The author admits to underestimating the man at the head of that charge to power, thinking of his interviewer, Eric Schmidt, as “a brilliant but politically hapless Californian tech billionaire who had been exploited by the very US foreign-policy types he had collected to act as translators between himself and official Washington.” But after learning about Schmidt’s savvy political donations, in equal portions to Republicans and Democrats, and considering the diplomatic role the Google CEO was playing on visits to states like Burma, China, and North Korea, he realized that he had spent three hours talking with a formidable figure. That formidability was underlined by later learning that all three of Schmidt’s companions had deep ties to the Council on Foreign Relations and the U.S. State Department. Assange notes that “the delegation was one part Google, three parts US foreign-policy establishment, but I was still none the wiser.”
Many of the questions posed by Schmidt and his cohorts are about the structure of WikiLeaks, how it operates, and how it plans to change in the future. At points it reads like thinly veiled espionage by corporate actors on behalf of their government sponsor: Google’s CEO probing the mind of someone who understands the vast alternatives the internet offers to American domination better than almost anyone, so that they in turn can understand those possibilities and how to limit them in the way most useful to the military complex with which the Silicon Valley behemoth has aligned itself.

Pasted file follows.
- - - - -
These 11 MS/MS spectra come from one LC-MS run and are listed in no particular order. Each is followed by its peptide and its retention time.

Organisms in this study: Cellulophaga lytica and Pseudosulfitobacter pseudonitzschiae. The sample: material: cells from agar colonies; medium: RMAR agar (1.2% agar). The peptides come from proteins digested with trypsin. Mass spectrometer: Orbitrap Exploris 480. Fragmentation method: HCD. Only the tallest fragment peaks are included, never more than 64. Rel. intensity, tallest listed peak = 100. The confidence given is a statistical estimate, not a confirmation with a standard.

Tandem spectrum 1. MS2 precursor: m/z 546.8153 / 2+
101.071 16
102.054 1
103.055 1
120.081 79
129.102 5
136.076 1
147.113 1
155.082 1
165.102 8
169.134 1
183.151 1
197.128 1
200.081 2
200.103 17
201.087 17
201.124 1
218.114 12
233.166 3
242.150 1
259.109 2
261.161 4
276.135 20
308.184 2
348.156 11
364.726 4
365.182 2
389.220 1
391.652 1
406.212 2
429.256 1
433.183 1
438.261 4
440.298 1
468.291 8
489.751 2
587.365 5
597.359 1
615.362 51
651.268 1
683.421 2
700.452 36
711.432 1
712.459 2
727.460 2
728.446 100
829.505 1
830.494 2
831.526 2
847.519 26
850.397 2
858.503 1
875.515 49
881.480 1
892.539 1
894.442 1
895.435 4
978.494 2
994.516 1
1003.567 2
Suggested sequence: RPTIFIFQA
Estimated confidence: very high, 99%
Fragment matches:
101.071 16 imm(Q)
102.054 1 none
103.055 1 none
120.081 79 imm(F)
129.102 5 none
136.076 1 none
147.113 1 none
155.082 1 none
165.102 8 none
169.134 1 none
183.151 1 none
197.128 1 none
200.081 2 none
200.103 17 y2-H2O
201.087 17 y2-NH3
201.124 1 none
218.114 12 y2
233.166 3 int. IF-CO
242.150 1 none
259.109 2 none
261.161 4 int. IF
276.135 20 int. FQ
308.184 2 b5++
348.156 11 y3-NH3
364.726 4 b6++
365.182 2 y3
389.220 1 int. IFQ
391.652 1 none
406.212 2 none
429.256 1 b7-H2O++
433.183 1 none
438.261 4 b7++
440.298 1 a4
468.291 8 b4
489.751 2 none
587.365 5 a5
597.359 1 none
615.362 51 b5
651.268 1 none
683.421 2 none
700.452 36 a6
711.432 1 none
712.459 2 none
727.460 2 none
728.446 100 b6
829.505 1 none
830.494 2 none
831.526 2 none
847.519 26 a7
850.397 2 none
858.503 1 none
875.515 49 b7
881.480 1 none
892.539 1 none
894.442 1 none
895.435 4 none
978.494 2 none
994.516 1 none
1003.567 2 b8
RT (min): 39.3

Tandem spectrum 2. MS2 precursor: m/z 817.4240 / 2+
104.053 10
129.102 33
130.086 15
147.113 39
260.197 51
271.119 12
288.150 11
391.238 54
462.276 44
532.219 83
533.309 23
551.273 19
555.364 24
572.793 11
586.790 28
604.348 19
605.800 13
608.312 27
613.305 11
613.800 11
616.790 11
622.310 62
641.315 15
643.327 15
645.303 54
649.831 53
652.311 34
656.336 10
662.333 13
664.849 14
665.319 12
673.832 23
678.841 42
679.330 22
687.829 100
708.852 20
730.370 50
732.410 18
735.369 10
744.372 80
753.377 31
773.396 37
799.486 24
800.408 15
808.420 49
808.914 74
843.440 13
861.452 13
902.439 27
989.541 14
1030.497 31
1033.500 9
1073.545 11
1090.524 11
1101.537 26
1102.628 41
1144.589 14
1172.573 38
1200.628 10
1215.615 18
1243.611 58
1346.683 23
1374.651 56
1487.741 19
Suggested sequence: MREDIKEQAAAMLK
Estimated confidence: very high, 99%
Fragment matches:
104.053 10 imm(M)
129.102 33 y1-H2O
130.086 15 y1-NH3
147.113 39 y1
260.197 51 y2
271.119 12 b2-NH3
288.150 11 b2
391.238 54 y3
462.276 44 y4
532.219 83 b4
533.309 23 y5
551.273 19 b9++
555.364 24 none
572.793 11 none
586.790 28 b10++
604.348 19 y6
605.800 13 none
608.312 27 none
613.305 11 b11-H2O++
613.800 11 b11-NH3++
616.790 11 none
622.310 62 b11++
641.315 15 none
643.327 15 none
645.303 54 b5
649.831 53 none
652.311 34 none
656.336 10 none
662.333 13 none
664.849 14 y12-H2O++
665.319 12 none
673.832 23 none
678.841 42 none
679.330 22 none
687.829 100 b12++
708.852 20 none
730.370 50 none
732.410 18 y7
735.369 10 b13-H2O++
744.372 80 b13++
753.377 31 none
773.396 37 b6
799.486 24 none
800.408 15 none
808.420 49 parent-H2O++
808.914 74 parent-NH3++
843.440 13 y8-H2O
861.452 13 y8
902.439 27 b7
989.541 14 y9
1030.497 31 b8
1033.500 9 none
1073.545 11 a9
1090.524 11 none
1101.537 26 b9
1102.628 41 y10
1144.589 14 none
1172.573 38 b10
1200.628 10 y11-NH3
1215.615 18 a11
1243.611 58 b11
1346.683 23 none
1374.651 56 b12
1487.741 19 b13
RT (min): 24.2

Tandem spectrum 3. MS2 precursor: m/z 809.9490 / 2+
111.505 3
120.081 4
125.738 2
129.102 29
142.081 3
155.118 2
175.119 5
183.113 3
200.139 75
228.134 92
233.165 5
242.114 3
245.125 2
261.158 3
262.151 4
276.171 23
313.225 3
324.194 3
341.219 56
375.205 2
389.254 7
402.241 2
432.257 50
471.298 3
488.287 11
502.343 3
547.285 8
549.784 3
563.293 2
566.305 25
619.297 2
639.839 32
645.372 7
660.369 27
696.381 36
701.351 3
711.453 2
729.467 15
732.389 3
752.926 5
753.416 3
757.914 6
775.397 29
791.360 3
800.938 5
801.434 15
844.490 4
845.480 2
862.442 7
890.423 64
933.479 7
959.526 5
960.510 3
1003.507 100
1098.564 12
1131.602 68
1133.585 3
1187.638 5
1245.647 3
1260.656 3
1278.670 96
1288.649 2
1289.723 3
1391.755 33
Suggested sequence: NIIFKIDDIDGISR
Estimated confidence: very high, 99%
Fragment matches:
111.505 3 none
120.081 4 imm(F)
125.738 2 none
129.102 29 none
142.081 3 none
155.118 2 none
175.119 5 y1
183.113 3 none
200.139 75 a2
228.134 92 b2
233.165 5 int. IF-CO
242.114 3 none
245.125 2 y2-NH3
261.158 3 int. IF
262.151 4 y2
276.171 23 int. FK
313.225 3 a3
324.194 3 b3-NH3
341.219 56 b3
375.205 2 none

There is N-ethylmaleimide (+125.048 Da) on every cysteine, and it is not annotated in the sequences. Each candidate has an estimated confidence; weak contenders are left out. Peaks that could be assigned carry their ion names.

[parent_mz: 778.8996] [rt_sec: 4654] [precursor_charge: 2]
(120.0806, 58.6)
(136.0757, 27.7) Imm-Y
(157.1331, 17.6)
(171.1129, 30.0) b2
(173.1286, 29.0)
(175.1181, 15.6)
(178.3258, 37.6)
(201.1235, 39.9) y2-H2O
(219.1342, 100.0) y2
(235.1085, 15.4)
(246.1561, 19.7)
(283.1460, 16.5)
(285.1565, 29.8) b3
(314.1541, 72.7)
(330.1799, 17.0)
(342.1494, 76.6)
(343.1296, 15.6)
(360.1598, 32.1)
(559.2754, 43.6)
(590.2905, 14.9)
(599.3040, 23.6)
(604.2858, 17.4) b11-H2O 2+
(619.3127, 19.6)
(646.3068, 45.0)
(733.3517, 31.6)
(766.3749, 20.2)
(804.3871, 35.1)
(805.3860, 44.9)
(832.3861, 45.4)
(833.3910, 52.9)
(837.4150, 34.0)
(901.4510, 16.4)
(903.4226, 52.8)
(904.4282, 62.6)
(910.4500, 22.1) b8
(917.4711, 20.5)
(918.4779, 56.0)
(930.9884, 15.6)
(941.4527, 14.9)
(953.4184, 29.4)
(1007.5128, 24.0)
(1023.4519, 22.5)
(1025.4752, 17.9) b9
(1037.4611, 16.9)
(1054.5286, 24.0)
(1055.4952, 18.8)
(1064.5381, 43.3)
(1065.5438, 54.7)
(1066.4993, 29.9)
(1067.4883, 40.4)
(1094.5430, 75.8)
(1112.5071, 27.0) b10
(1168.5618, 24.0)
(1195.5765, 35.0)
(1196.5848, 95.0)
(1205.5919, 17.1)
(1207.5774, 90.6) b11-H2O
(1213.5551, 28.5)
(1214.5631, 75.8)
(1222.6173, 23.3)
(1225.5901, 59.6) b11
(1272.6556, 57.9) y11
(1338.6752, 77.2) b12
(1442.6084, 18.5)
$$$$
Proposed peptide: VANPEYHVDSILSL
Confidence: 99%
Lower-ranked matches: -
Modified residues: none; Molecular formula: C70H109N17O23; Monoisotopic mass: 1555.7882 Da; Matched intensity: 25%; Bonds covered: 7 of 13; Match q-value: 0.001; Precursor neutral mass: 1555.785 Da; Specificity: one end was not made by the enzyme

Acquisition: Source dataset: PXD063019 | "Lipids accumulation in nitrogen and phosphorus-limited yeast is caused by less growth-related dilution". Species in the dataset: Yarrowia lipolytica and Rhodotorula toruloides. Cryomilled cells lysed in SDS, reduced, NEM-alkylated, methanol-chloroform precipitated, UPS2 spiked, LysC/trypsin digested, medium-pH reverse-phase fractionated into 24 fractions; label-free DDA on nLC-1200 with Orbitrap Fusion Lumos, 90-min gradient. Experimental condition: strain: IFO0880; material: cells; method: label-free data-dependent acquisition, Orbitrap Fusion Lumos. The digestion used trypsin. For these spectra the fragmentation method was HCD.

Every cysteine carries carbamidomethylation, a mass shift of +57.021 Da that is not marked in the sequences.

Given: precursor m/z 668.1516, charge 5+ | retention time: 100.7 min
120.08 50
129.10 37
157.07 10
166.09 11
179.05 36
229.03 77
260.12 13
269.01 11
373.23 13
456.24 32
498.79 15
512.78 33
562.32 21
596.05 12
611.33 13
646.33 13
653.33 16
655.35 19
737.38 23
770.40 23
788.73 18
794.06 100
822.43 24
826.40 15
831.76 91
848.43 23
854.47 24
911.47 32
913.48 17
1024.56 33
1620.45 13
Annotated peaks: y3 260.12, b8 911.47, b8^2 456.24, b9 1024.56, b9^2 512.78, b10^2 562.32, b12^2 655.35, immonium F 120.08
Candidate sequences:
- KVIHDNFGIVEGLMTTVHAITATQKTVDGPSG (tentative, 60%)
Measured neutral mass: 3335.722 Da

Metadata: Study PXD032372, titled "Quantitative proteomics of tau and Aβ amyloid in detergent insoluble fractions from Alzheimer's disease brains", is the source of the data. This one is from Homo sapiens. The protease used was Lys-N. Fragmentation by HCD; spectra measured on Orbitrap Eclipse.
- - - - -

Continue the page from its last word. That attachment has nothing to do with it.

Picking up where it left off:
The host and subject of the interview graciously plays along with these pseudo-spies the whole way, describing the design and implementation of WikiLeaks from both engineering and philosophical viewpoints. As he says in the introduction, “I sought to guide them into my worldview. To their credit, I consider the interview perhaps the best I have given. I was out of my comfort zone and I liked it.” And as a thorough statement of that worldview, the interview transcript and its footnotes that make up the bulk of When Google Met WikiLeaks produce about all you could ask for.
Assange describes to Schmidt and company how censorship enables bad deeds, whether it manifests as the murder of journalists, self-censorship in the press, or what he calls “censorship through complexity” in systems like the offshore financial sector. He pines for a better internet naming system, which would fight censorship at the root by producing a verifiable trail that would make the removal of information plainly obvious in a way that it’s not today.